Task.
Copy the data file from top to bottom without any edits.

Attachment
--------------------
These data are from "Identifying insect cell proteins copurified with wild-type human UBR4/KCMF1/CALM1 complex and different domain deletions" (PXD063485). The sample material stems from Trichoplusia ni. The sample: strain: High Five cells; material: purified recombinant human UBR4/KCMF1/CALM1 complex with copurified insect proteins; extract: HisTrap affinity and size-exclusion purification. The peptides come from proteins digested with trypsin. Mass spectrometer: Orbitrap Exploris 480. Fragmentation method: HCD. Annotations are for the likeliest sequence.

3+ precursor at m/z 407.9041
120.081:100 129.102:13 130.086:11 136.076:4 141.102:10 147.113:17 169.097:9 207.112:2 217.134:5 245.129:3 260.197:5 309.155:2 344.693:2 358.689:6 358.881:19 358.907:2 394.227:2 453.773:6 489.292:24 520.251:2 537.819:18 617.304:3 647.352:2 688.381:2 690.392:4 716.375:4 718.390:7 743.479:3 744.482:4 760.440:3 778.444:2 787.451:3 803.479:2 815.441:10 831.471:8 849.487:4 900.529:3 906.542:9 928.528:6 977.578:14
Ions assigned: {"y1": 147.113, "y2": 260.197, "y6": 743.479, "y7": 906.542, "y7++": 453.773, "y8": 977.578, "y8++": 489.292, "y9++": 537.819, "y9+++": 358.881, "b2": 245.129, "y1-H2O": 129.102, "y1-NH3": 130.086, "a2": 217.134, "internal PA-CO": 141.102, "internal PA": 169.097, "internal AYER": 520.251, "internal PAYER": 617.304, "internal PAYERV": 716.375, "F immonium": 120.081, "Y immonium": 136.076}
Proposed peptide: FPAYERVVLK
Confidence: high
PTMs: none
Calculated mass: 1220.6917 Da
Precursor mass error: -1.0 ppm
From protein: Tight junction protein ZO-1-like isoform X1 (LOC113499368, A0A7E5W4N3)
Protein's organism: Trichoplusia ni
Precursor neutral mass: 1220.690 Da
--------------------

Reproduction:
These data are from "Identifying insect cell proteins copurified with wild-type human UBR4/KCMF1/CALM1 complex and different domain deletions" (PXD063485). The sample material stems from Trichoplusia ni. The sample: strain: High Five cells; material: purified recombinant human UBR4/KCMF1/CALM1 complex with copurified insect proteins; extract: HisTrap affinity and size-exclusion purification. The peptides come from proteins digested with trypsin. Mass spectrometer: Orbitrap Exploris 480. Fragmentation method: HCD. Annotations are for the likeliest sequence.

3+ precursor at m/z 407.9041
120.081:100 129.102:13 130.086:11 136.076:4 141.102:10 147.113:17 169.097:9 207.112:2 217.134:5 245.129:3 260.197:5 309.155:2 344.693:2 358.689:6 358.881:19 358.907:2 394.227:2 453.773:6 489.292:24 520.251:2 537.819:18 617.304:3 647.352:2 688.381:2 690.392:4 716.375:4 718.390:7 743.479:3 744.482:4 760.440:3 778.444:2 787.451:3 803.479:2 815.441:10 831.471:8 849.487:4 900.529:3 906.542:9 928.528:6 977.578:14
Ions assigned: {"y1": 147.113, "y2": 260.197, "y6": 743.479, "y7": 906.542, "y7++": 453.773, "y8": 977.578, "y8++": 489.292, "y9++": 537.819, "y9+++": 358.881, "b2": 245.129, "y1-H2O": 129.102, "y1-NH3": 130.086, "a2": 217.134, "internal PA-CO": 141.102, "internal PA": 169.097, "internal AYER": 520.251, "internal PAYER": 617.304, "internal PAYERV": 716.375, "F immonium": 120.081, "Y immonium": 136.076}
Proposed peptide: FPAYERVVLK
Confidence: high
PTMs: none
Calculated mass: 1220.6917 Da
Precursor mass error: -1.0 ppm
From protein: Tight junction protein ZO-1-like isoform X1 (LOC113499368, A0A7E5W4N3)
Protein's organism: Trichoplusia ni
Precursor neutral mass: 1220.690 Da